Michael Jordan, University of California, Berkeley
Statistical decisions are often given meaning in the context of other decisions, particularly when there are scarce resources to be shared. Managing such sharing is one of the classical goals of microeconomics, and it is given new relevance in the modern setting of large, human-focused datasets, in data-analytic contexts such as classifiers and recommendation systems. I'll discuss several recent projects that aim to explore this interface: (1) exploration-exploitation tradeoffs for bandits that compete over a scarce resource, (2) gradient-based algorithms that find Nash equilibria, and only Nash equilibria; (3) notions of local optimality in nonconvex-nonconcave minimax optimization, and how such notions relate to stochastic gradient methods; and (4) economic perspectives on online control of false-discovery rates.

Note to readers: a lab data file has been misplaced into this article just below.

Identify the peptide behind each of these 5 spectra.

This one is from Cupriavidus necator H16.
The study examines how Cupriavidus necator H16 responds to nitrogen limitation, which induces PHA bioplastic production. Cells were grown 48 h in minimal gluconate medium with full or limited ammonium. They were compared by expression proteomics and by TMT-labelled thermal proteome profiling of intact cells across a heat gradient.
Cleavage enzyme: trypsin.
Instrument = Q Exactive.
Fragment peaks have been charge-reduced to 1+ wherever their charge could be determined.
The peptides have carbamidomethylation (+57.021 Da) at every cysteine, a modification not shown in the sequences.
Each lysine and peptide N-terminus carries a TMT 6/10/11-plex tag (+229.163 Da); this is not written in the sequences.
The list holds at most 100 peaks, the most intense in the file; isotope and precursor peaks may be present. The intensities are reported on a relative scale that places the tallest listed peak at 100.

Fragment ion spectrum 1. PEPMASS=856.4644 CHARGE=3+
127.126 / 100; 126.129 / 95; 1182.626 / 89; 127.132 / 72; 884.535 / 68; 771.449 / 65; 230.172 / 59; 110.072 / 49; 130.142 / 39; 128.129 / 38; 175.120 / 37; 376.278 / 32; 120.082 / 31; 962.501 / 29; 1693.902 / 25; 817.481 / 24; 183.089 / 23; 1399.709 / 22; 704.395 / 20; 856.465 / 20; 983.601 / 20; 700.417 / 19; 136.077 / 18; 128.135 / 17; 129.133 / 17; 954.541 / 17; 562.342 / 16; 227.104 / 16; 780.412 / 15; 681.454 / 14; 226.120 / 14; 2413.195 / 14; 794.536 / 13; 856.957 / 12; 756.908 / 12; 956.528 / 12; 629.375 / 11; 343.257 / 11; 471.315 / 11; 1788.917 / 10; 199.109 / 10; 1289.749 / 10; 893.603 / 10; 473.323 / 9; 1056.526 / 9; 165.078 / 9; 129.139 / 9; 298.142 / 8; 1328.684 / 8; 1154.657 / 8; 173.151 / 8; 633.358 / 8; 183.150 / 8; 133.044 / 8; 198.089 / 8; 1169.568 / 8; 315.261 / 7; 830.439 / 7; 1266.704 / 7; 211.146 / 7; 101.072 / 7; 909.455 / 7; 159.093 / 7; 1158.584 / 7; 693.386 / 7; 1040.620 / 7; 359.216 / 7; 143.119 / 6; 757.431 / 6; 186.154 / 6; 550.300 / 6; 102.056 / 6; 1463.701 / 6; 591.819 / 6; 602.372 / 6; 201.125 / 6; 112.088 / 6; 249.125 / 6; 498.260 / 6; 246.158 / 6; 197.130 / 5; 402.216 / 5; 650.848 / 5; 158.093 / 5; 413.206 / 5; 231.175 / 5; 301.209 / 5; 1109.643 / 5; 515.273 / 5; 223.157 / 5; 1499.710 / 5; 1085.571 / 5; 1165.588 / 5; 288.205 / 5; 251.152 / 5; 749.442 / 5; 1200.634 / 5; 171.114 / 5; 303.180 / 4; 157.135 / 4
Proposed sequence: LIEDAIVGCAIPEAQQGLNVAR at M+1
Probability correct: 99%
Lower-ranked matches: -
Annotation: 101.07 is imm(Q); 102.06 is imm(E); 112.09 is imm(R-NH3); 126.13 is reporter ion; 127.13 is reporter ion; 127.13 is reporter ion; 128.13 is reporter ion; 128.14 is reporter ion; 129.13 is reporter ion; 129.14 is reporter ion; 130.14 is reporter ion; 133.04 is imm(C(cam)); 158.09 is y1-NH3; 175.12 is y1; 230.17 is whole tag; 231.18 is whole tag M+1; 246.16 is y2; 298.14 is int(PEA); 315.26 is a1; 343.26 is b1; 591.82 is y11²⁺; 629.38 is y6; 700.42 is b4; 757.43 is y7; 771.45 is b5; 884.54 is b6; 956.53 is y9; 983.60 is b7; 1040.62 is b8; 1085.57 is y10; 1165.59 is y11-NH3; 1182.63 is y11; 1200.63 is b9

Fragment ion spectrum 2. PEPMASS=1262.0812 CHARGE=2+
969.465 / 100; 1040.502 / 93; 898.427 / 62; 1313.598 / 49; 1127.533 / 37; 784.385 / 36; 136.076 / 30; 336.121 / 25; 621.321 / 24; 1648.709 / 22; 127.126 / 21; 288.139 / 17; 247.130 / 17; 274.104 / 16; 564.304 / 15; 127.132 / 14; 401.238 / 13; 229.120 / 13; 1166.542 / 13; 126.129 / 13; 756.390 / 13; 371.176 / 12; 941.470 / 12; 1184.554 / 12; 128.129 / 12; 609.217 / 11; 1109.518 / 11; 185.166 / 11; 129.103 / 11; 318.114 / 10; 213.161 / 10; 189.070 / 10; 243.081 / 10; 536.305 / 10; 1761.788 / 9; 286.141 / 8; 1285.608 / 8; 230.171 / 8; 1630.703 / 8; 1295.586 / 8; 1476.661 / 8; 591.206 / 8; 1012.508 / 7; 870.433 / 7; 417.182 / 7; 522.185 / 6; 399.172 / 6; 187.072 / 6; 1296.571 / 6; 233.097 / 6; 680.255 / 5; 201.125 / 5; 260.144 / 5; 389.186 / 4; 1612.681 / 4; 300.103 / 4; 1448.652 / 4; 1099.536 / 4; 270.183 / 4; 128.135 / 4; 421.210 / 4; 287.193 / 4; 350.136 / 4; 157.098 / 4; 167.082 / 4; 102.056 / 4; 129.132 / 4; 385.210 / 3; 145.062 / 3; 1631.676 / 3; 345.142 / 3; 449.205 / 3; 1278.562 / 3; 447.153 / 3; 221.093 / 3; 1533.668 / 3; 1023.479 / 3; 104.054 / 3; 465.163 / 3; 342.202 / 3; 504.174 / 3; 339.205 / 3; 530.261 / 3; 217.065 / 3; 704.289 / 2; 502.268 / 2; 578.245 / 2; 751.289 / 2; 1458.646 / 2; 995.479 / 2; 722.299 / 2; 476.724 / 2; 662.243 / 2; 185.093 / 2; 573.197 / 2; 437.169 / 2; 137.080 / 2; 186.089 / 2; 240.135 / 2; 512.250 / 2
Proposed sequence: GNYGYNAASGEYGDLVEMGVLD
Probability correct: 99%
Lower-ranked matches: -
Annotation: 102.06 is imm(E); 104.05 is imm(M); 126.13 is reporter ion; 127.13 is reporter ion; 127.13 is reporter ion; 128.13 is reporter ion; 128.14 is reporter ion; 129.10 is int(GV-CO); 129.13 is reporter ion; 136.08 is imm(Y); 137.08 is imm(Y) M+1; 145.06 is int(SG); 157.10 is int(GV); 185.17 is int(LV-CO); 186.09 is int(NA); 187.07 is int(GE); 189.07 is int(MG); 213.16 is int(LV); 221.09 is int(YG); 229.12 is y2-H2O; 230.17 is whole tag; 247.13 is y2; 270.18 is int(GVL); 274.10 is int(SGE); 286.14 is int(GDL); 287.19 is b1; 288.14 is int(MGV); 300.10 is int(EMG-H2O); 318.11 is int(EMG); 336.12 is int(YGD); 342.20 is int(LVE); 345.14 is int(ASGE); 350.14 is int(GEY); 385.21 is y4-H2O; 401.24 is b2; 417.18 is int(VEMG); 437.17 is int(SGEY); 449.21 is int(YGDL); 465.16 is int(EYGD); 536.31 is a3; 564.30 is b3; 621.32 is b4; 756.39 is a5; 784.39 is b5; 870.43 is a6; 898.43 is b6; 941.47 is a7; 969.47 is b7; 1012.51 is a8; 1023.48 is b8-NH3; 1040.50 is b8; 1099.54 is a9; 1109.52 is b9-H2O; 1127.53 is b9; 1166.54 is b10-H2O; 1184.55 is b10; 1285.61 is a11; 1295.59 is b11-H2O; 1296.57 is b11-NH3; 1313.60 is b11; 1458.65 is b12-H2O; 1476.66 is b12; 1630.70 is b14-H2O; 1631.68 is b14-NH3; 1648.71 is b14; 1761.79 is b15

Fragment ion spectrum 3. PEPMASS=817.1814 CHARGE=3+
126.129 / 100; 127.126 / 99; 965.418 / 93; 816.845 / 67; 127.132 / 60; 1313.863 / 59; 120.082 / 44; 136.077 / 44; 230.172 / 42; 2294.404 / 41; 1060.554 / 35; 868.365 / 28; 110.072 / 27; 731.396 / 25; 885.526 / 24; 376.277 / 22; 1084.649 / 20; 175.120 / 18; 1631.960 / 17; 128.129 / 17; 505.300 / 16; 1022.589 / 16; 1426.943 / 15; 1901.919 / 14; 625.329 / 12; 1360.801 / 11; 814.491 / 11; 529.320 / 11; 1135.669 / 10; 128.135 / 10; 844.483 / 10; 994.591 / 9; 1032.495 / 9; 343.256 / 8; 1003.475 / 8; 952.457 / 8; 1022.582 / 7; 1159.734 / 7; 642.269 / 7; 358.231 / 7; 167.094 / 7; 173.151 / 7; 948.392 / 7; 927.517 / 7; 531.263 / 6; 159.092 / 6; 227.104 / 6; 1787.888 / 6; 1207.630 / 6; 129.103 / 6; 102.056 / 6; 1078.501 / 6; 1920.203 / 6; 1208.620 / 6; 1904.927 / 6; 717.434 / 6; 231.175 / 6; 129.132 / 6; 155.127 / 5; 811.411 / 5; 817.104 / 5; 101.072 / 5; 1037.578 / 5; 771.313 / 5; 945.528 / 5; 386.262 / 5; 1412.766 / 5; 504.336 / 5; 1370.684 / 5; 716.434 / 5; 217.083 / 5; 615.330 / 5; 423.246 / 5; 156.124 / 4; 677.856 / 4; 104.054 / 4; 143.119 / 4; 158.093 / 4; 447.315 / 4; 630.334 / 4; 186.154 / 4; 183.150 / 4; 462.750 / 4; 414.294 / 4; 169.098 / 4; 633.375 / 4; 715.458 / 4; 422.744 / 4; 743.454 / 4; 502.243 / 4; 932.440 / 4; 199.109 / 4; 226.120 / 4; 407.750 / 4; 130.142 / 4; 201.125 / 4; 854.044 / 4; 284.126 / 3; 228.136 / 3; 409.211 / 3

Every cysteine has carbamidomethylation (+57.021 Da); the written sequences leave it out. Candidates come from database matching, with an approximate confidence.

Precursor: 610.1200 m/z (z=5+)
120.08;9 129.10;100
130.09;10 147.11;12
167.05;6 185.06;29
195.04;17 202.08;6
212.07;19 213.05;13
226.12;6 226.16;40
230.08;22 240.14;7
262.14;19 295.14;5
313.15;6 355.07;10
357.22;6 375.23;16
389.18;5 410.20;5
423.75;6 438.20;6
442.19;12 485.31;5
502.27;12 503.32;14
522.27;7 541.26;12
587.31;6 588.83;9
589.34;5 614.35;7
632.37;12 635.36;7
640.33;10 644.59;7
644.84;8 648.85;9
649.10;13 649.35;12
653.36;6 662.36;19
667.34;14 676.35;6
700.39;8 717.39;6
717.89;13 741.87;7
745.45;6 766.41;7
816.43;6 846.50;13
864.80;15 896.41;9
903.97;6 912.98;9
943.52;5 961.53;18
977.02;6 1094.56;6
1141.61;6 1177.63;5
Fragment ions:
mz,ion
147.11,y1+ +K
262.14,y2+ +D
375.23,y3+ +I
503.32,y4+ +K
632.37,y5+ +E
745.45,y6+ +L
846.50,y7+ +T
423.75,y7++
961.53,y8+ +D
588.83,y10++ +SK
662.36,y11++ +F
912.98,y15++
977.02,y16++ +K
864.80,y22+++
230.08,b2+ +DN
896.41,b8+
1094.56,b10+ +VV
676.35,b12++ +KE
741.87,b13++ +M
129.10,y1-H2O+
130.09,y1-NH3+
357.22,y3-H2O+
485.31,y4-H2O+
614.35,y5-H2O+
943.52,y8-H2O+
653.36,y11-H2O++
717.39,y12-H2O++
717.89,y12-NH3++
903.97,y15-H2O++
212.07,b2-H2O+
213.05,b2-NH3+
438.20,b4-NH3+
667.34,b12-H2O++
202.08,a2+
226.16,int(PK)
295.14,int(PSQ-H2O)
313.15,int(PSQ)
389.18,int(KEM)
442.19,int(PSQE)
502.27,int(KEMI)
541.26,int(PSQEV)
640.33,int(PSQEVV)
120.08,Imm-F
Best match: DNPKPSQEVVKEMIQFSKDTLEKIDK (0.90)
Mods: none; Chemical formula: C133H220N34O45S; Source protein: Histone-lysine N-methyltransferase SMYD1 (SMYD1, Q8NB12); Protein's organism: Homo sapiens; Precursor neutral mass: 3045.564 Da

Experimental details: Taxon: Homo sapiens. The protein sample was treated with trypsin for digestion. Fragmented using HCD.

Michael I. Jordan is the Pehong Chen Distinguished Professor in the Department of Electrical Engineering and Computer Science and the Department of Statistics at the University of California, Berkeley. His research interests bridge the computational, statistical, cognitive and biological sciences. Prof. Jordan is a member of the National Academy of Sciences and a member of the National Academy of Engineering. He has been named a Neyman Lecturer and a Medallion Lecturer by the Institute of Mathematical Statistics, and he has given a Plenary Lecture at the International Congress of Mathematicians. He received the IJCAI Research Excellence Award in 2016, the David E. Rumelhart Prize in 2015 and the ACM/AAAI Allen Newell Award in 2009.